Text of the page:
'Our Eric'
John Sales

I was very interested when I saw a feature on the BBC News website concerning the installation of a statue of the founder of the EKCO TV, Radio and Electronic manufacturing company, Eric Kirkham Cole.   With Southend being only about a half-hour drive away for me, I just had to pay a visit and take a look at 'Our Eric', as the statue has been named.

'Our Eric' is located in the 'Village Oval' of a new Bellway Homes' housing development named 'EKCO Park' in Southend-on-Sea. This was the location of the former EKCO factory and the two major thoroughfares through the estate are respectively named Cole Avenue and Kirkham Road, in a direct tribute to the founder.

At its peak, EKCO employed over 8000 workers across the county of Essex and would have been the town's biggest employer. In later years the former EKCO offices in Priory Crescent were occupied by the Access credit card company.

Eric Kirkham Cole started building radios in his garden shed in the 1920s and took the 'E' from Eric, the 'K' from Kirkham (his mother's maiden name) and the letters 'CO', the first two letters of his surname, to use as a brand-name on his products.    Eric Kirkham Cole Eric's statue was the creative collaboration of artists Anne Schwegmann-Fielding, Tamsin Evans and Michael Condron. It wears a mosaic suit created from 182 fired porcelain photographs of the EKCO factory, its workers and the products they made. The Southend Museums' website offers a key to the individual pieces.

'Our Eric' stands upon a steel recreation of an EKCO AD65 radio which has been allowed to rust naturally, thus producing a reddish/brown colour. This is something like the appearance of the original radio cabinet which, in those days, would have been made from the phenolic plastic 'Bakelite'. Eric himself is life-sized but the 'radio' plinth on which he is standing is somewhat larger.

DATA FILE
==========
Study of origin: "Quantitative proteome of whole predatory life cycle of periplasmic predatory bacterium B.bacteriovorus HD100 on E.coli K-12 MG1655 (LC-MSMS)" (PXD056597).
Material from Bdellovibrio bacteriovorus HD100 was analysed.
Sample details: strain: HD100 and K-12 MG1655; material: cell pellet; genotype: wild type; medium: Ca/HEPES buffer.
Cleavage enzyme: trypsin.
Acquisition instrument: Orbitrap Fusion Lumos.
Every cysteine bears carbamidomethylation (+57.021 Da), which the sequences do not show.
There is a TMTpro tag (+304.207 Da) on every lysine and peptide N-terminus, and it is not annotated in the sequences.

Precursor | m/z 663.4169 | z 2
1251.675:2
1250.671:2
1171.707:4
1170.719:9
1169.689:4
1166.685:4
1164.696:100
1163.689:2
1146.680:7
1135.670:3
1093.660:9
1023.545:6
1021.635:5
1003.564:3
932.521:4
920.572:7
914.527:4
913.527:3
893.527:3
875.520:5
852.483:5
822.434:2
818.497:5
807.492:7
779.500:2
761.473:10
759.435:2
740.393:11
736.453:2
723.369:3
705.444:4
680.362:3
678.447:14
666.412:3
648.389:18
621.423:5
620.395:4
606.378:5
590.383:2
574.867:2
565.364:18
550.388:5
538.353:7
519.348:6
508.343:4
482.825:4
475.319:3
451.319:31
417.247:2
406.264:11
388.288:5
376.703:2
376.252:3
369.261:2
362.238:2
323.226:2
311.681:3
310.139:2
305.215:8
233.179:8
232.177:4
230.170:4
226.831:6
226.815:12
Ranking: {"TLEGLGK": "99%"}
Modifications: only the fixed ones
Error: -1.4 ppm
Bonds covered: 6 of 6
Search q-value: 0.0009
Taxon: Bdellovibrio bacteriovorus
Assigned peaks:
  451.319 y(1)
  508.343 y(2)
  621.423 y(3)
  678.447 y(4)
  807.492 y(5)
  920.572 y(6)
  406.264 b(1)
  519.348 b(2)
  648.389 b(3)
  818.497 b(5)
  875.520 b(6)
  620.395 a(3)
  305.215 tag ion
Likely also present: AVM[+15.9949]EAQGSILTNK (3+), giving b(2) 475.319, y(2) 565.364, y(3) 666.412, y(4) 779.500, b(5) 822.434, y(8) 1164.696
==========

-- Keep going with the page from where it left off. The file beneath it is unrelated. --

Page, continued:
Chris Poole and Peter C Brown's book about the EKCO Company and its founder, 'EKCO Sounds - how a Southend radio maker changed the world' tells of a lesser-known aspect of Eric's life.

"Eric also assembled transmitters, and actually dated his then-girlfriend Muriel Bradshaw, by wireless radio from his home in Westcliff-On-Sea. Such private transmissions were, in fact, a breach of the Post Office monopoly under the mid-Victorian Telegraphy Act, which was passed before the telephone, let alone the wireless, was invented. In later years, EKCO was meticulous in only broadcasting under licence."

From this it would appear that Eric Kirkham Cole was, at one time, a land-based radio pirate. Good for him – and I'm quite sure that many listeners in the 1960s were tuning-in to the various Offshore Radio 'pirates' via sets manufactured by EKCO!

If you ever happen to be in the Southend-on-Sea area, then the Eric Kirkham Cole statue is certainly well worth a visit. Visit Bellway Homes' website for a location map.

An EKCO Sounds Facebook Page contains a great deal of additional information.

Feature and photos, copyright John Sales. Photos below, copyright Mary Payne

Early EKCO advertising poster
A collection of radio sets, made both EKCO and the competition